Statistical snapshot of UAA's 2016 spring graduates
by Kathleen McCoy |
By anyone's standards, 2016 is a tough year. State money woes are redefining and reorganizing Alaska. The dust is yet to settle.
This mood of uncertainty makes something as affirming as college graduation especially refreshing. Commencement is always big, the culmination of years of sacrifice and achievement by students as they reach for work and life success. Staff and faculty get a huge lift watching graduates celebrate their big moment.
The rest of us need good news, too, right? So why not indulge in a little optimism about Alaska's future. UAA's commencement is a snapshot of the next generation of bright thinkers and problem solvers. Who are they? What can they do for us?
Data from UAA's Office of Institutional Research and the Registrar's Office paint a portrait of the spring class of 2016. UAA, including its four community campuses in Kodiak, Kenai, Valdez and Mat-Su, expected 1,497 individuals to graduate, picking up 1,515 degrees or certificates. Of those, 222 are graduate degrees.
About half opted for some "pomp," crossing the stage at the Alaska Airlines Center at 1 p.m. May 1, where they saw a symbol of UAA's new budgetary "circumstance." The classic green and gold confetti blizzard was nixed in favor of thriftier one-shot streamers.
Confetti aside, the numbers show UAA persists as a transformative engine for Alaskans. Thirty-five percent of this semester's class are the first in their family to attend and finish college. Thirty-six percent achieved their academic goal with help from a Pell grant, needs-based federal financial aid that students don't repay.
Remember the recent legislative debate over ending the Alaska Performance Scholarship? Thirteen percent of this year's graduates relied on it. Eleven percent were UA Scholars.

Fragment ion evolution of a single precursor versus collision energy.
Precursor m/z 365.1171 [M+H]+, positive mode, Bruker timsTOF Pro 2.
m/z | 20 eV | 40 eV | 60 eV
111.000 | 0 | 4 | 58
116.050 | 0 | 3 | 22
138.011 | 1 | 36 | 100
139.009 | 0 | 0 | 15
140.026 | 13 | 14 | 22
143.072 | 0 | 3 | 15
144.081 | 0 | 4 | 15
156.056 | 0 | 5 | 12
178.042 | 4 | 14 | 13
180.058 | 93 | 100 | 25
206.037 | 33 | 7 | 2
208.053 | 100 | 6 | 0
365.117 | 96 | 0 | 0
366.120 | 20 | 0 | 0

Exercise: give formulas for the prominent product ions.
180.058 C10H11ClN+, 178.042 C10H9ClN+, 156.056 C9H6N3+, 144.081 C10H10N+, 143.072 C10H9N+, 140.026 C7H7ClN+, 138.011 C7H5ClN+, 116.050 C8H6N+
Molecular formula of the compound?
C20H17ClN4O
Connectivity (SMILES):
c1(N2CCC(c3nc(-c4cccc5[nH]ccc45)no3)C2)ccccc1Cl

More women than men will graduate in May-61 percent to 39 percent. Three in 20 graduates are affiliated with the military as veterans, dependents or active-duty.
Age is always interesting at UAA, a school known for its non-traditional enrollment. While 1,000 students live on campus in the more typical college arrangement for 18-21 year olds, nearly two-thirds of this class, or 63 percent, are older-between the ages of 25 and 49. UAA remains a place where Alaskans go to school when they want or need to. Here's how the age categories break down:
- Seven 18- or 19-year-olds will graduate
- 32 percent of this semester's graduates are 20-24 (478)
- 28 percent are 25-29 (418)
- 25 percent are 30-39 (367)
- 10 percent are 40-49 (52)
- 4 percent are 50-59 (54)
- Just 1 percent are 60 or over (14)
Race and ethnicity categories confirm the diversity so frequently touted in Anchorage and at UAA. While almost 60 percent of the class report as white, just over 40 percent report in other categories, among them:
- 6 percent Asian
- 7 percent Hispanic or Hispanic/multi-racial
- 6 percent Alaska Native or Alaska Native/multi-racial
- 3 percent black/non-Hispanic
- 1 percent Native Hawaiian
Perhaps the most important question: What did they study? How can they help the state move into the future?
UAA will award 515 two-year associate degrees in science or the arts. Bachelor's degrees tally 769, an even split between arts and sciences. The 10 most popular degrees are in: